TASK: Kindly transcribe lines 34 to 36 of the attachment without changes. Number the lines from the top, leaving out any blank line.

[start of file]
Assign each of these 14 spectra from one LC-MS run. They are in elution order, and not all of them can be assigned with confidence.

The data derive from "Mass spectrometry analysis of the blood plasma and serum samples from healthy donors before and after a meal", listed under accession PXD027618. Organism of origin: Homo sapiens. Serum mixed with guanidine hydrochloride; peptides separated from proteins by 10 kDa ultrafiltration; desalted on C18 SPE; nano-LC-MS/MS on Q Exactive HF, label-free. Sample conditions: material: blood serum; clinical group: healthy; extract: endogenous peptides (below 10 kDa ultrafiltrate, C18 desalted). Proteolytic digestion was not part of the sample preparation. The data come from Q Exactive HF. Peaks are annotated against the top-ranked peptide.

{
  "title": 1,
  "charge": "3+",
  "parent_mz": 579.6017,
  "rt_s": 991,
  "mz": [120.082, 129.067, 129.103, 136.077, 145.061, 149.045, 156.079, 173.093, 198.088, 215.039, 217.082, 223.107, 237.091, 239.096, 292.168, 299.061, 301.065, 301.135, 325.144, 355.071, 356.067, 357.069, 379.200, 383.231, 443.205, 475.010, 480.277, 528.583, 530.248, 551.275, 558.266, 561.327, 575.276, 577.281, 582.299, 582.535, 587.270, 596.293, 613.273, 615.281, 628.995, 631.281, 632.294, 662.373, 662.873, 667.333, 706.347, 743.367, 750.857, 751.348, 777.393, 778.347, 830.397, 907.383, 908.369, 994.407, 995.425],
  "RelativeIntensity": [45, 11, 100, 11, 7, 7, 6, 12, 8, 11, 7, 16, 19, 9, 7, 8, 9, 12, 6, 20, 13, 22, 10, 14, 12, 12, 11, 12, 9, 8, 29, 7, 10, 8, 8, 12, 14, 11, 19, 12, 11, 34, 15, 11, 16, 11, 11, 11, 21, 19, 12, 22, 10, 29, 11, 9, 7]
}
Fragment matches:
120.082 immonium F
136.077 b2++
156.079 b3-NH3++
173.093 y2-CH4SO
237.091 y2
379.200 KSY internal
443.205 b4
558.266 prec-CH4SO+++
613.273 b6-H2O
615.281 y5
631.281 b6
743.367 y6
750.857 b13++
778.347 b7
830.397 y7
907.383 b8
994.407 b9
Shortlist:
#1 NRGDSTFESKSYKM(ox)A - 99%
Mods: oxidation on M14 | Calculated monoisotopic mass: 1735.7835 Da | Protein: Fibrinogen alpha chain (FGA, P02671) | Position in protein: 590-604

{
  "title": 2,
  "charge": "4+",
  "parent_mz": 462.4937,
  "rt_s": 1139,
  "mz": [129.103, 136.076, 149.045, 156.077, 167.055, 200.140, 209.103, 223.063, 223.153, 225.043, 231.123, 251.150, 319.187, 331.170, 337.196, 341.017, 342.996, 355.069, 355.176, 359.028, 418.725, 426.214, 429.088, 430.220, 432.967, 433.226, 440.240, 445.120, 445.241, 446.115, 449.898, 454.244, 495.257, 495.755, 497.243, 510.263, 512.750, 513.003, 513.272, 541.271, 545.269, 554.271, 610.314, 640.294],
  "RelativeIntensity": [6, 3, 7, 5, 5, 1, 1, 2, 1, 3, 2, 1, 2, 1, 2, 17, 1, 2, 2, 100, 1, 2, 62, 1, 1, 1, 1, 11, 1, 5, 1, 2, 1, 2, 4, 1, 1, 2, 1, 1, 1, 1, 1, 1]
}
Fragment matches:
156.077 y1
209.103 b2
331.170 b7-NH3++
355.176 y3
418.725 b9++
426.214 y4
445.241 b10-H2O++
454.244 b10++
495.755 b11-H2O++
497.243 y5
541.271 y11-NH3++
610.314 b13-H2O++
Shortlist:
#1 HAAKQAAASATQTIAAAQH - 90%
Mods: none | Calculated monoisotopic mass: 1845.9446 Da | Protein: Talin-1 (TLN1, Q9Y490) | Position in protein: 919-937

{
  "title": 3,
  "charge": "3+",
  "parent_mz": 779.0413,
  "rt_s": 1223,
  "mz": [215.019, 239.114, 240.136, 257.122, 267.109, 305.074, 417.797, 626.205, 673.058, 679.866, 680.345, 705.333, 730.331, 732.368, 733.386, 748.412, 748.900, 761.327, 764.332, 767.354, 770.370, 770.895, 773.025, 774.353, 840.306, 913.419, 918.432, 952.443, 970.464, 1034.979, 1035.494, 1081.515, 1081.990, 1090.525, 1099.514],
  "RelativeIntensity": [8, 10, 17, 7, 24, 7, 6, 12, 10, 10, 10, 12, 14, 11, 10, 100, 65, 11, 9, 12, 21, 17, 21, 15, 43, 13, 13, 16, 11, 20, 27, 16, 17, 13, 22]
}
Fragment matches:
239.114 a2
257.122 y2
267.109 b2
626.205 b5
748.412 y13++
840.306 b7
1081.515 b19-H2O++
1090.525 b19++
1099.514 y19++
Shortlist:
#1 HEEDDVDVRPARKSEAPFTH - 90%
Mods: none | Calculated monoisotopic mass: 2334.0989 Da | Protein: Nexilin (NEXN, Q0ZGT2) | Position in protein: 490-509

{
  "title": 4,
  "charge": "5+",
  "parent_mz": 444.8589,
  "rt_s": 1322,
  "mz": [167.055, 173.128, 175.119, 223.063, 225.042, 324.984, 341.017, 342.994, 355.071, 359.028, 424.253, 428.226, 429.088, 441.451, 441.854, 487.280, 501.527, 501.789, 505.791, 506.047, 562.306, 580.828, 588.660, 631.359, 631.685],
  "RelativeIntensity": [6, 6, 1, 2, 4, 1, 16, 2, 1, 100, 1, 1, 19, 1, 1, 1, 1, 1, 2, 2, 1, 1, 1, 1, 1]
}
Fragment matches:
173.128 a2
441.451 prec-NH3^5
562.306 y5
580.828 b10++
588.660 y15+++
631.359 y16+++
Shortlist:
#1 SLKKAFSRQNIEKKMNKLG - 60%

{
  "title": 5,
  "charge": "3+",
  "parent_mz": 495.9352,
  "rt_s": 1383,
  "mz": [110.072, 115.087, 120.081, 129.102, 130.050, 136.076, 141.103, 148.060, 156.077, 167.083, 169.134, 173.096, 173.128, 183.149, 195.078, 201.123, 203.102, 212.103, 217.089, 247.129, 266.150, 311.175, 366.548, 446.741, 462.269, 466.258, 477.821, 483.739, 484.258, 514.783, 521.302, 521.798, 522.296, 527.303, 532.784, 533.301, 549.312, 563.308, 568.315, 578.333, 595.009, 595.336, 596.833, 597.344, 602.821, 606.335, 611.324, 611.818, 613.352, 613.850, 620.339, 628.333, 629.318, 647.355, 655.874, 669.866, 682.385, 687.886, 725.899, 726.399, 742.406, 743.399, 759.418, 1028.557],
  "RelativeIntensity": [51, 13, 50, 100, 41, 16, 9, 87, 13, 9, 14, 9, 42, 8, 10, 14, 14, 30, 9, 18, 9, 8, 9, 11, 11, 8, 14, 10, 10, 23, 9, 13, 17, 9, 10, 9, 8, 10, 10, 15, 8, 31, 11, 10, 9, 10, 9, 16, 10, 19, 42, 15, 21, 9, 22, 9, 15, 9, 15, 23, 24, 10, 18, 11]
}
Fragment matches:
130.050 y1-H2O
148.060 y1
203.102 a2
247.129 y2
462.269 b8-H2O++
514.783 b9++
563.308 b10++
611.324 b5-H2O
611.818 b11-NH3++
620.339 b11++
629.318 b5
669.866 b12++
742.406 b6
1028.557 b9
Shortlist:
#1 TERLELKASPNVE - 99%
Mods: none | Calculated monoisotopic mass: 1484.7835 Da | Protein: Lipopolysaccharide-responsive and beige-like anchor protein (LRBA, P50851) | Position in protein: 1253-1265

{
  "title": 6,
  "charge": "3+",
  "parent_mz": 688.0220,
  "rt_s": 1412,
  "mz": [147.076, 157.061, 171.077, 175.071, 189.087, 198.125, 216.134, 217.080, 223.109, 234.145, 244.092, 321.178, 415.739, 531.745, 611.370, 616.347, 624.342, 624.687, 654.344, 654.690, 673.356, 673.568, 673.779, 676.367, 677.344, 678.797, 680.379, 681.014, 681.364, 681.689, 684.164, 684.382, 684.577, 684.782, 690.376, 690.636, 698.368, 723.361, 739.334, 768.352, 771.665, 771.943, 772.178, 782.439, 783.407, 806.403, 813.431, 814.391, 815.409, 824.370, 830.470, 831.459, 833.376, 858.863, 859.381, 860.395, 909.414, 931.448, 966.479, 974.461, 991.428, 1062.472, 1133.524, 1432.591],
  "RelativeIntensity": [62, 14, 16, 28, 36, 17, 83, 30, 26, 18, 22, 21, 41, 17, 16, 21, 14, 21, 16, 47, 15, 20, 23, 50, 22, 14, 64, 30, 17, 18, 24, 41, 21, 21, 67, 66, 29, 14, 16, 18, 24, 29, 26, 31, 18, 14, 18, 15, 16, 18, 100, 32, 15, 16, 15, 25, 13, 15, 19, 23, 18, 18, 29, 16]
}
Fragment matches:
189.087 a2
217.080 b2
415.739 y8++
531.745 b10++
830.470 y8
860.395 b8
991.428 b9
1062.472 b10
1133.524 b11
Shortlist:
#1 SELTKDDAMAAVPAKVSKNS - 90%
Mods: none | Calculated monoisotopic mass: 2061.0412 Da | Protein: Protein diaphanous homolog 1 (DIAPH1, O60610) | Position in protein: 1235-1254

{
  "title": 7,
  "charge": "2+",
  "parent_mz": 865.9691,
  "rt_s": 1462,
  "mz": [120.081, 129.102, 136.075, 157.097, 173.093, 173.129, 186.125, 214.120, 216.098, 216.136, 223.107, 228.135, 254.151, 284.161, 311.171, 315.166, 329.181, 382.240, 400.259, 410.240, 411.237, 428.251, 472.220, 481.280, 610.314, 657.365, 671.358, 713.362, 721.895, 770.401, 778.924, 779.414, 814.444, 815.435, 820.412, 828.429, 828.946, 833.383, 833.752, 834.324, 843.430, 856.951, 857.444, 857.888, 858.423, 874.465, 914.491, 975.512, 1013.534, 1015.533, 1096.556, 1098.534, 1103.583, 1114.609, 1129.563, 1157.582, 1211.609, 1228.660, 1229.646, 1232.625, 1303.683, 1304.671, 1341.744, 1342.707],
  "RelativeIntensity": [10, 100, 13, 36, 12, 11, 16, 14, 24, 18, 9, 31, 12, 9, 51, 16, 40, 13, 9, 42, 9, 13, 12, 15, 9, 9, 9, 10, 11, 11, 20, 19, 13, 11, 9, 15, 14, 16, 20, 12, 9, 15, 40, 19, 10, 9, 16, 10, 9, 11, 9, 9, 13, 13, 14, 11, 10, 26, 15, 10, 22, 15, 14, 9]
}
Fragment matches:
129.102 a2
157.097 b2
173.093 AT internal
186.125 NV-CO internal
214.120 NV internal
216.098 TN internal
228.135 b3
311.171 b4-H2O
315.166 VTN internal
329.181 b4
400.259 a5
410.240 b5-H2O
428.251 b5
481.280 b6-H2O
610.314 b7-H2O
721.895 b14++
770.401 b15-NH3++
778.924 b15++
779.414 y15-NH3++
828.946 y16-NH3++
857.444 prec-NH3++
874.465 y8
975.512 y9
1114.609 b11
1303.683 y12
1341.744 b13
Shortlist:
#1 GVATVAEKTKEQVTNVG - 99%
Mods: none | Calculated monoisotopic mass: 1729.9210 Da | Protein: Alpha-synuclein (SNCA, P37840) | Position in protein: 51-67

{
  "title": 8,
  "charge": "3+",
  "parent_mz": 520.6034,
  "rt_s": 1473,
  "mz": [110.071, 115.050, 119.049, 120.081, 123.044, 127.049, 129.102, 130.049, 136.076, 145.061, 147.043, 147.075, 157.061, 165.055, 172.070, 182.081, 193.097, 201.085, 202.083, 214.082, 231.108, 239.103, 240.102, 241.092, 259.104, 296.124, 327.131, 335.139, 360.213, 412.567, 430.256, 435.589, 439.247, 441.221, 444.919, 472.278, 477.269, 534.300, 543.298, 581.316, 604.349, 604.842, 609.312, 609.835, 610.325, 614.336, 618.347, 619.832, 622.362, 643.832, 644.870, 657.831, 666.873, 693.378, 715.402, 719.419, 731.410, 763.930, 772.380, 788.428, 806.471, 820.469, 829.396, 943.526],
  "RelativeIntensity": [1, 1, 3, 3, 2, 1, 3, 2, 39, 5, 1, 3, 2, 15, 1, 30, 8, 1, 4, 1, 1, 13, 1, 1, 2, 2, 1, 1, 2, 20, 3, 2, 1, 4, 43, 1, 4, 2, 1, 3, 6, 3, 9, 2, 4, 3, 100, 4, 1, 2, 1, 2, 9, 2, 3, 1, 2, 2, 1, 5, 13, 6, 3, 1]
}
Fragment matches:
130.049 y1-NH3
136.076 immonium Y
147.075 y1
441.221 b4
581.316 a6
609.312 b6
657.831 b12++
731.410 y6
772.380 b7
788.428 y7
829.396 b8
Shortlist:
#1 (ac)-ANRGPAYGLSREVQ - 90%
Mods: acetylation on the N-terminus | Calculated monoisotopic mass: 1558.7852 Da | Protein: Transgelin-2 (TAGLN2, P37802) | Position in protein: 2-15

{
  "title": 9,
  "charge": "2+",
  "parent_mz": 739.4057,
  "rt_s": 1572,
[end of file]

  "charge": "4+",
  "parent_mz": 462.4937,
  "rt_s": 1139,